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Report Finds Racial Bias in Kentucky Pot Arrests

Graphic: The ACLU finds African-Americans in Kentucky are nearly six times as likely as white people to be arrested for marijuana possession.
Graphic: The ACLU finds African-Americans in Kentucky are nearly six times as likely as white people to be arrested for marijuana possession.
August 26, 2013

FRANKFORT, Ky. - African-Americans in Kentucky are nearly six times more likely to be arrested for marijuana possession than are white people, according to a report from the American Civil Liberties Union. The report also alleges billions of dollars have been wasted nationwide on racially-biased arrests.

Study author Ezekiel Edwards blames racial bias, since federal studies show that usage rates are about the same for blacks and whites.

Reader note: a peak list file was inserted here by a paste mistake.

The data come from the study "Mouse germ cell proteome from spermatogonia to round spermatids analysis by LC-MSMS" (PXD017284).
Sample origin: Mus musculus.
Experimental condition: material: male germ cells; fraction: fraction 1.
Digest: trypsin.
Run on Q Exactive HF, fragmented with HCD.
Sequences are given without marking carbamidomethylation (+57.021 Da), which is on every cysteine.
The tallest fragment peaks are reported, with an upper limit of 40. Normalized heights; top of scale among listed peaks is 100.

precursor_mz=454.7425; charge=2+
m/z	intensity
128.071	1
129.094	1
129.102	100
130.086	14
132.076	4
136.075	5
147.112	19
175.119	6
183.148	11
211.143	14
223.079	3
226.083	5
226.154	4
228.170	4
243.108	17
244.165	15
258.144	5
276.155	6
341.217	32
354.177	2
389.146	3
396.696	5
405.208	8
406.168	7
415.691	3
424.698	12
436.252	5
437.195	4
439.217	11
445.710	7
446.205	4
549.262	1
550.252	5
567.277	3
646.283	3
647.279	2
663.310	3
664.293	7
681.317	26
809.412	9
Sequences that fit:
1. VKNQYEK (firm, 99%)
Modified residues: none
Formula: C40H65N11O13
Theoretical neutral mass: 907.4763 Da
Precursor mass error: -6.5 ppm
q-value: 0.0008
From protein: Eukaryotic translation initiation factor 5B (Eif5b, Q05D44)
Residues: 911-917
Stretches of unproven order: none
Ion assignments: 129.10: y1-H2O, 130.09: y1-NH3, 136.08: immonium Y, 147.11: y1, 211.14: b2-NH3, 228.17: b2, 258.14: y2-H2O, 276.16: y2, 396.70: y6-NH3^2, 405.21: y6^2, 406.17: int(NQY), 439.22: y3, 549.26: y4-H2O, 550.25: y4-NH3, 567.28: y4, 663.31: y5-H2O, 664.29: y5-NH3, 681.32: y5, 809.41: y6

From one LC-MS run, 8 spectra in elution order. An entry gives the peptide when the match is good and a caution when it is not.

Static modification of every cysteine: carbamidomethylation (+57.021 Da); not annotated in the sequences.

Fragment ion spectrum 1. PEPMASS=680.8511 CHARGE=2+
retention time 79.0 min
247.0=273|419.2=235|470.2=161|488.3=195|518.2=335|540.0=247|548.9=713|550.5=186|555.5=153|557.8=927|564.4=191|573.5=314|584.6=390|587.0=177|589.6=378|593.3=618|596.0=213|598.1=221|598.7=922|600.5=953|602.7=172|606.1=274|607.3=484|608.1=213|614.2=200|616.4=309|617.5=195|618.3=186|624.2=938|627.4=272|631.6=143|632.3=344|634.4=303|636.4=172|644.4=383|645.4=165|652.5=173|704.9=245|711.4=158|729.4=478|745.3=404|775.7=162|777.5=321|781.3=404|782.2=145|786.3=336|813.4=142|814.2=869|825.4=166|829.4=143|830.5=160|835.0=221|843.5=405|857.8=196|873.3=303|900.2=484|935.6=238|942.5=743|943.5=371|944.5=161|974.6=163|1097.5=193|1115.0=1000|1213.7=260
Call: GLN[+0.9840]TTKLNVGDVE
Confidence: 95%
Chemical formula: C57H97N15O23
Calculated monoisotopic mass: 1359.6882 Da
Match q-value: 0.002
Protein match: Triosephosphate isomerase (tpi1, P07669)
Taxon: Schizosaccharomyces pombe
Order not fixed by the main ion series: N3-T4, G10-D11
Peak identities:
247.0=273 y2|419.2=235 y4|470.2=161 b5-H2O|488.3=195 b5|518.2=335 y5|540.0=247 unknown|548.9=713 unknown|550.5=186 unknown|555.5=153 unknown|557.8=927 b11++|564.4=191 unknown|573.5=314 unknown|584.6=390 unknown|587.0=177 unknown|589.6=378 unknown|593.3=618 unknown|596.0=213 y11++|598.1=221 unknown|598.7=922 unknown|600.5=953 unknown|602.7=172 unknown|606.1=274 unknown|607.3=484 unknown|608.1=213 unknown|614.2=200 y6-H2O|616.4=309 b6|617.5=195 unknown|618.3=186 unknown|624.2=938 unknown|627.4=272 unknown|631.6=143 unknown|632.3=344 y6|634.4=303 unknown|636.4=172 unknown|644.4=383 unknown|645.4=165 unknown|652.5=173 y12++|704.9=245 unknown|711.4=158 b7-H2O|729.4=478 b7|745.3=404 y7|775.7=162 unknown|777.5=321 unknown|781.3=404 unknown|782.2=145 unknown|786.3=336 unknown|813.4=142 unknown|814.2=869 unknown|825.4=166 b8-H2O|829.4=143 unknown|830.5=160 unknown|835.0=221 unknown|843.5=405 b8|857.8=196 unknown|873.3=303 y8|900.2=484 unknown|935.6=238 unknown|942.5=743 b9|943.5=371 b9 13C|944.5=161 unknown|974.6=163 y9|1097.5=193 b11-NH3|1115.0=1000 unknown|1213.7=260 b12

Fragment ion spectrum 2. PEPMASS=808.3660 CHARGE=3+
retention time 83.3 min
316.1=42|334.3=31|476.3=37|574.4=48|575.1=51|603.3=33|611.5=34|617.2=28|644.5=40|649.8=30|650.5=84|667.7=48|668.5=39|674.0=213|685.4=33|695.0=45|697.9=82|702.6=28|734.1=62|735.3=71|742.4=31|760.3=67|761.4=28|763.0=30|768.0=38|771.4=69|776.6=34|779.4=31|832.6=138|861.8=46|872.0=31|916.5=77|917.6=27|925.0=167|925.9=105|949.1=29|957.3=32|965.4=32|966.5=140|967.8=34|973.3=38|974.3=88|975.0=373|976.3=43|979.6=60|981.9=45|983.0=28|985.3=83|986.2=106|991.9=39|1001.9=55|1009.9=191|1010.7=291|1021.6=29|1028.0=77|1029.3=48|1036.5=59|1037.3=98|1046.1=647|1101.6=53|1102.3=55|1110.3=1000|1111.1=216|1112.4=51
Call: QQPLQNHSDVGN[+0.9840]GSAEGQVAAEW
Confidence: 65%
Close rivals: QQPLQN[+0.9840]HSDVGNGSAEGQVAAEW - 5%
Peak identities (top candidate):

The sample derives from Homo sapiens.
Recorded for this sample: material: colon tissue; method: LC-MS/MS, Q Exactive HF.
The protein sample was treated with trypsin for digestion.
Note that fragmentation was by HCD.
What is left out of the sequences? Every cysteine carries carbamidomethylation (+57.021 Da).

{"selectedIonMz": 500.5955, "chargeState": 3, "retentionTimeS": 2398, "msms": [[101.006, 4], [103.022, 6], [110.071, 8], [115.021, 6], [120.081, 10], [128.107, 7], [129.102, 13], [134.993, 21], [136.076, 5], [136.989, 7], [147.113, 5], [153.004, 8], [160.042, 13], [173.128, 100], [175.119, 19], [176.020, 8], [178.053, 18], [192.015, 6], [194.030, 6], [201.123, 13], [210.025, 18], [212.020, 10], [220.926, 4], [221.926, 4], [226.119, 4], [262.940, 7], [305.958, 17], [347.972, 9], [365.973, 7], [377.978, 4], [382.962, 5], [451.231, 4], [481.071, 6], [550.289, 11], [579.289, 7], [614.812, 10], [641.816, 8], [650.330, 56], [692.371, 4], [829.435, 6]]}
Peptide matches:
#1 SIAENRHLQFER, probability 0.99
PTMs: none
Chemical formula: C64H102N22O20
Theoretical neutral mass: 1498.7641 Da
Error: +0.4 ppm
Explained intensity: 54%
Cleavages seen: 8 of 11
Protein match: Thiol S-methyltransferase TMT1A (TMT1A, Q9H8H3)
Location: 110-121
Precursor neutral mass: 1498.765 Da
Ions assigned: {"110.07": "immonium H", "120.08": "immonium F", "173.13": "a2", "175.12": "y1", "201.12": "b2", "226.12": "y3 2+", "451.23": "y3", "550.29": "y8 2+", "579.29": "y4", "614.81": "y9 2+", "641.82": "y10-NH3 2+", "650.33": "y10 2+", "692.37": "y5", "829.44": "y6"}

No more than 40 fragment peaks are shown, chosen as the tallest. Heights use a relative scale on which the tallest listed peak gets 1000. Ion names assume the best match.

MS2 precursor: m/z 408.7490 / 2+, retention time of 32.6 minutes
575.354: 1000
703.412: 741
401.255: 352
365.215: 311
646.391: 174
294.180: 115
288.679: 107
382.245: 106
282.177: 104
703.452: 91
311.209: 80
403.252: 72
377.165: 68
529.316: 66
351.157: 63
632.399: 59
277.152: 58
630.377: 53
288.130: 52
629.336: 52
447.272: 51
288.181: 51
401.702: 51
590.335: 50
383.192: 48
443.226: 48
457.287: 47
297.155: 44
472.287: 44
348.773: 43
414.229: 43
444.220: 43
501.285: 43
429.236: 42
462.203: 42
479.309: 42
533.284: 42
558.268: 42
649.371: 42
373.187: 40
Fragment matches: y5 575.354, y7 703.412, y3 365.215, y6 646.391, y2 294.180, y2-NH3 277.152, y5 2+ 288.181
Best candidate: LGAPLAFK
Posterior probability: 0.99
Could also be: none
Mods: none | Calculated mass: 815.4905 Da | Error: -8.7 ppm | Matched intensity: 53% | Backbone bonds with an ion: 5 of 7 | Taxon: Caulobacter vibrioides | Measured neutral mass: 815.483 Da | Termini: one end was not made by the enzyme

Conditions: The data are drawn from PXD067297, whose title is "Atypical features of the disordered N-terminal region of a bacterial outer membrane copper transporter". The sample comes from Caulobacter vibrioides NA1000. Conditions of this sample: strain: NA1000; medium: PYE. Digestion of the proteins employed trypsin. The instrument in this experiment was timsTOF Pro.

"Race being the one common factor here certainly raises questions about racial profiling and community profiling," he charged. "And I think the police are more likely to go to certain neighborhoods."

The study found that, nationwide, blacks are nearly four times more likely to be arrested for marijuana possession as whites.

Kentucky's cost for enforcing marijuana possession laws in 2010 was more than $19 million, according to the ACLU study. Edwards remarked that that's a heavy bill for cracking down on marijuana use.

"That's money that really should go to public schools, drug treatment and to fight serious crime."

When the study compared 2010 marijuana possession arrests to those in 2001, Kentucky registered the second-largest drop in the nation. Pot possession arrests declined 61 percent. And, less than a third of the drug arrests in Kentucky (31.8 percent) were for possession of marijuana compared with a national average that reached nearly half of all drug arrests (45.7 percent).

That ACLU report is available at ACLU.org.

Greg Stotelmyer , Public News Service - KY